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There is an differential given: $$xx'' = (x')^2,$$ where $x' \neq 0.$
I tried to solve this problem but I cannot see the proper substitution.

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    $\begingroup$ $(x/x')'=((x')^2-xx'')/(x')^2$ may help. $\endgroup$ – Gerry Myerson May 11 '18 at 9:43
  • $\begingroup$ Worth noting the next time you see a problem like this is that the closed-form solutions to second-degree differential equations of one variable often involve $c_1 \sin k_1 x + c_2 \cos k_2 x$, as the first and second derivatives have the same form. The $\sinh$ and $\cosh$ functions also often appear, for similar reasons. $\endgroup$ – Davislor May 16 '18 at 1:41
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Think that

$$ \frac{\ddot x}{\dot x} = \frac{\dot x}{x}\Rightarrow \frac{d}{dt}\ln(\dot x) = \frac{d}{dt}\ln (x) $$

so

$$ \ln(\dot x) = \ln(x) + C \Rightarrow \dot x = C_1 x\Rightarrow x = C_2e^{C_1 t} $$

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  • $\begingroup$ Thanks LutzL for the hint. $\endgroup$ – Cesareo May 11 '18 at 10:59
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The comment seen here uses a "trick". Here is a more standard solution.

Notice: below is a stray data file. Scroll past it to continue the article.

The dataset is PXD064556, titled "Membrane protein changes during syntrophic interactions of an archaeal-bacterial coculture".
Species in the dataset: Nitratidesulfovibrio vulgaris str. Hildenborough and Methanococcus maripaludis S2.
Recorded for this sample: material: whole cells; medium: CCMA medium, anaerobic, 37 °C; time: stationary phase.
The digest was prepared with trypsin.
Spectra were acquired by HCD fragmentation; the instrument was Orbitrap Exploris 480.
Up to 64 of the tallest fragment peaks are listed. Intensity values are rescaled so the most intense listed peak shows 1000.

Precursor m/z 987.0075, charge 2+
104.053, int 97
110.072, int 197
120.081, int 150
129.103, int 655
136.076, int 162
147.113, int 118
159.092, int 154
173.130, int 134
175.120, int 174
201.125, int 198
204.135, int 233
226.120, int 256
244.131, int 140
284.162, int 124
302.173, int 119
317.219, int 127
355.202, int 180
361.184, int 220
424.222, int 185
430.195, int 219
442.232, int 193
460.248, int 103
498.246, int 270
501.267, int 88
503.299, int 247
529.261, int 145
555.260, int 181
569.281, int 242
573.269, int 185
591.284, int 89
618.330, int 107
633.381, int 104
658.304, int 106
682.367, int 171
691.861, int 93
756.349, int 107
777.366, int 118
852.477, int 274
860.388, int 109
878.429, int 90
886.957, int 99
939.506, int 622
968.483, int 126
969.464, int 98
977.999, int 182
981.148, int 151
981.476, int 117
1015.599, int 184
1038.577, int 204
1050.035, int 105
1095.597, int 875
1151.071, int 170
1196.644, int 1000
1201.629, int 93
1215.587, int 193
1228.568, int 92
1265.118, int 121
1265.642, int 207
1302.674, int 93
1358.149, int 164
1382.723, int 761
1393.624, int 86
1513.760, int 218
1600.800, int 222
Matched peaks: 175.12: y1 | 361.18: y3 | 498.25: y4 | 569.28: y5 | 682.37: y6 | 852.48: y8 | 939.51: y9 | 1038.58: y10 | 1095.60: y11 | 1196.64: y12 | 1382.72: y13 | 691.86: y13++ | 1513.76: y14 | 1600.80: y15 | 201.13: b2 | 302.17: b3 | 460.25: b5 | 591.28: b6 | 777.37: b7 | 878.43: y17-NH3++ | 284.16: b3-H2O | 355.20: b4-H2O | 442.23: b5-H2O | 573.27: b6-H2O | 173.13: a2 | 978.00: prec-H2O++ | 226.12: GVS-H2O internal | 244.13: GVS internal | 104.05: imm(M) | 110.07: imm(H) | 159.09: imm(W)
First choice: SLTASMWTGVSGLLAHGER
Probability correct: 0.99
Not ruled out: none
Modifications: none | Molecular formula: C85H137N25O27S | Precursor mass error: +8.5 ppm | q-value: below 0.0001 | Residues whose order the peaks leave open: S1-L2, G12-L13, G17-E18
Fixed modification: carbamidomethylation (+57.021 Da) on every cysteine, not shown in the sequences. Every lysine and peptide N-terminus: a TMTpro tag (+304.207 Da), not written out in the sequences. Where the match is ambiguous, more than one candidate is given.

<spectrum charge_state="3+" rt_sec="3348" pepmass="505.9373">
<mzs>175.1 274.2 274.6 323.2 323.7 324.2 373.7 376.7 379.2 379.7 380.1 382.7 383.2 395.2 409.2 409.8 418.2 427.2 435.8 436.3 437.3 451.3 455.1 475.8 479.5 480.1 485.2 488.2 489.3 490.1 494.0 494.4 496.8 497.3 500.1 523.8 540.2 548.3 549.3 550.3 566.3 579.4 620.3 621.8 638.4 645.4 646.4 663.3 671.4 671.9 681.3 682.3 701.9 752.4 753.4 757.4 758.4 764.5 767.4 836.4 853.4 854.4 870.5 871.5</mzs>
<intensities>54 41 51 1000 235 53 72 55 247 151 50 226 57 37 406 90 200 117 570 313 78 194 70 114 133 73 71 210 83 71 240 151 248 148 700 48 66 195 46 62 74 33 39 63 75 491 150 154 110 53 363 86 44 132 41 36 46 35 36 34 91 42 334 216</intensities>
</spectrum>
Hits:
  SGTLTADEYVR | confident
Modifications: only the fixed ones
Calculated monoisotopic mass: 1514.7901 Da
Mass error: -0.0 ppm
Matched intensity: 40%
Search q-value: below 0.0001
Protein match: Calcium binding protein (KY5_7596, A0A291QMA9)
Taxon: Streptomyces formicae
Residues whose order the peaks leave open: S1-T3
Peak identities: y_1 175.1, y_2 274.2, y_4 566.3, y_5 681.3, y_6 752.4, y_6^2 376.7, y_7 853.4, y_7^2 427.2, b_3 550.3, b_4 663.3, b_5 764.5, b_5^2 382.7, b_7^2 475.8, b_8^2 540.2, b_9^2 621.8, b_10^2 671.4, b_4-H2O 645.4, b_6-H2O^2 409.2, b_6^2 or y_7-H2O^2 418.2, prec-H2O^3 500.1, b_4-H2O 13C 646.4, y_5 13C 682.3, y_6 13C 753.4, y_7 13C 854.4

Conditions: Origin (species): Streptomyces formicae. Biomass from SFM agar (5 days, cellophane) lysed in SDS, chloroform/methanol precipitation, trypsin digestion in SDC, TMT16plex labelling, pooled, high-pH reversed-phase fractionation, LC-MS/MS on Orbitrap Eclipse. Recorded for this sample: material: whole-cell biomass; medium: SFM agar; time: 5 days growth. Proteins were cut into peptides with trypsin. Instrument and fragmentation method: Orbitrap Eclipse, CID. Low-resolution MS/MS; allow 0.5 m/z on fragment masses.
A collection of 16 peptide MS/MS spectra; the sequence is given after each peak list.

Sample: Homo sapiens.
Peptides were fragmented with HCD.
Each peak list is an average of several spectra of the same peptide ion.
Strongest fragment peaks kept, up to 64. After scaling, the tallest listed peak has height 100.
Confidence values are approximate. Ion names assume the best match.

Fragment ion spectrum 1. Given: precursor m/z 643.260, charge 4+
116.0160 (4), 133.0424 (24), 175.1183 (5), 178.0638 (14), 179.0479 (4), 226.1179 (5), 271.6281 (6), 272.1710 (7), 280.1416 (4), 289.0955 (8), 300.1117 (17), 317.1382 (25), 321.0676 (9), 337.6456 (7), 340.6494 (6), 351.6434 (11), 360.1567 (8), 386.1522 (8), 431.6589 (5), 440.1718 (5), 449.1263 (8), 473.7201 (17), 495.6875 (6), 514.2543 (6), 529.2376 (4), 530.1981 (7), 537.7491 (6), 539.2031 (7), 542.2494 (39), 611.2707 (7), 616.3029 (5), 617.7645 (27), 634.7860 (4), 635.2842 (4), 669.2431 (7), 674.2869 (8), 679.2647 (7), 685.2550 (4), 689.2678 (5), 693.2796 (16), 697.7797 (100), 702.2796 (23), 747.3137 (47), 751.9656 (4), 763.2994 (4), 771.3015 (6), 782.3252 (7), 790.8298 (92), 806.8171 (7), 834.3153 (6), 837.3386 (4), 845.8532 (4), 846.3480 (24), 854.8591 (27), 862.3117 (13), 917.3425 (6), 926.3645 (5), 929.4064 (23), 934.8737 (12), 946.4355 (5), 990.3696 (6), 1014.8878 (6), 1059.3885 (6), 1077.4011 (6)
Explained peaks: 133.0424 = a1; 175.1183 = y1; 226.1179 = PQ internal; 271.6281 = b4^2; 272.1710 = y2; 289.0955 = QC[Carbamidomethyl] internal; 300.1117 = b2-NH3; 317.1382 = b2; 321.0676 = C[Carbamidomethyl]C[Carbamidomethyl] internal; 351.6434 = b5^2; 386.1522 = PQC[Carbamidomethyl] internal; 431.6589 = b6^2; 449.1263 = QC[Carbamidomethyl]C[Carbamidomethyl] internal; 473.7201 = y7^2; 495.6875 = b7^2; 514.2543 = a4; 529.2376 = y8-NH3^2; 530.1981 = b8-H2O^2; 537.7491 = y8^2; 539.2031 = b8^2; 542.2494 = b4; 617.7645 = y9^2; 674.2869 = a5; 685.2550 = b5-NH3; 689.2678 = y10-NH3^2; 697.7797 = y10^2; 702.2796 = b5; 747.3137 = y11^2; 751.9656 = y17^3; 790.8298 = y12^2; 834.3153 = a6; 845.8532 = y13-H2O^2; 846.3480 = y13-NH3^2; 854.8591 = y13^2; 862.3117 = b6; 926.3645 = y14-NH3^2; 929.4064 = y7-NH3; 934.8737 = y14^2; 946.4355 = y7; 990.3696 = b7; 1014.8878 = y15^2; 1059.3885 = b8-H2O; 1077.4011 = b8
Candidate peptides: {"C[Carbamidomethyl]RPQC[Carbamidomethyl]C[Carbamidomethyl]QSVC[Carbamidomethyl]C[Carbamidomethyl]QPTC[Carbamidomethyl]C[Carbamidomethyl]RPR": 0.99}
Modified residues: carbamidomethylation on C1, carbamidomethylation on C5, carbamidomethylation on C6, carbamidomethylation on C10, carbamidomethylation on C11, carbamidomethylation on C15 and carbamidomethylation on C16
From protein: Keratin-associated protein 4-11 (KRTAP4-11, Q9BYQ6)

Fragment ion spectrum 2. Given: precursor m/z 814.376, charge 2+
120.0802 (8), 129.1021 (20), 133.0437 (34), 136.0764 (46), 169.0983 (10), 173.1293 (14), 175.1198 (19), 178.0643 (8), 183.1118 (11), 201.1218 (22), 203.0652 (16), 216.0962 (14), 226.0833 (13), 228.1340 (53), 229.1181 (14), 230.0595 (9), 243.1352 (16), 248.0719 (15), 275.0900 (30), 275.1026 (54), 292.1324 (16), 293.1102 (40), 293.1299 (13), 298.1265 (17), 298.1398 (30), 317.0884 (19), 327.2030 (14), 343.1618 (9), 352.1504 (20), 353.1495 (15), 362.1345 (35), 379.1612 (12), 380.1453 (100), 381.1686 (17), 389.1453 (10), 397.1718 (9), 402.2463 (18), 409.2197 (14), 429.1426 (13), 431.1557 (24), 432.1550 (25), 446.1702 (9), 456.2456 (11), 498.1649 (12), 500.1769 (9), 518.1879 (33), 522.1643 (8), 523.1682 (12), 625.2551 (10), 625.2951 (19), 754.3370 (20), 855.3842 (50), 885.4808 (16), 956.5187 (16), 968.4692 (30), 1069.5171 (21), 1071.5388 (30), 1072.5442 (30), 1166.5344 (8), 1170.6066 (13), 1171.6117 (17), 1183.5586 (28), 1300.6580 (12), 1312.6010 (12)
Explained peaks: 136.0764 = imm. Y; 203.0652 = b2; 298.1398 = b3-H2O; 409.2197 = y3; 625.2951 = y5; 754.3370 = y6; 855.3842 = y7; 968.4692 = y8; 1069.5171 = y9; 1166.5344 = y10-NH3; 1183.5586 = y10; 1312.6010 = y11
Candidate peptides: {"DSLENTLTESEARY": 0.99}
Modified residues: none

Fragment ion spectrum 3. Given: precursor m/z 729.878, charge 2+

The independent variable is not rendered explicitly so you have an autonomous equation. Given this, put in $u=x'$. Then

$$x''=\frac{d}{dt}u(x(t))=\frac{du}{dx}\, x'=u\,\frac{du}{dx}$$

using the Chain Rule. So

$$x\cdot u\cdot \frac{du}{dx}=u^2$$

Divide by $u$ and solve the separable equation that results, then substitute $x'$ for $u$ into that first integration to get another first order equation that is easily solved.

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  • $\begingroup$ Which works in this case because $u = x' \neq 0$. $\endgroup$ – Davislor May 16 '18 at 1:49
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    $\begingroup$ Agreed. Ironically, the solution gotten by assuming $u\ne 0$ also covers $u=0$ given the proper value of one integration constant. Dumb luck strikes again! $\endgroup$ – Oscar Lanzi May 16 '18 at 1:55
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With the substitution $$v(x)=\frac{dx}{dt},$$ we get $$x\frac{dv(x)}{dx}v(x)=(v(x))^2.$$ This can be written as $$-v(x)\left(-x\frac{dv(x)}{dx}+v(x)\right)=0,$$ so either $v(x)=0$ or $$\frac{dv(x)}{dx}=\frac{v(x)}{x}$$ and this is $$\int\frac{\frac{dv(x)}{dx}}{v(x)}dx=\int\frac{1}{x}dx.$$ Can you finish?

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$$xx'' = (x')^2,$$ Divide by $x^2 \,\, x\neq 0)$ $$\frac {x''}x = \frac {(x')^2}{x^2}$$

Note that $$(\frac {x'}x)'= \frac {x''}x-\frac {x'^2}{x^2}$$ Therefore $$\frac {x''}x = \frac {(x')^2}{x^2} \implies (\frac {x'}x)' =0$$ $$\frac {x'}x =K_1 \implies \ln|x|=K_1t+K_2 \implies x=K_2e^{K_1t} $$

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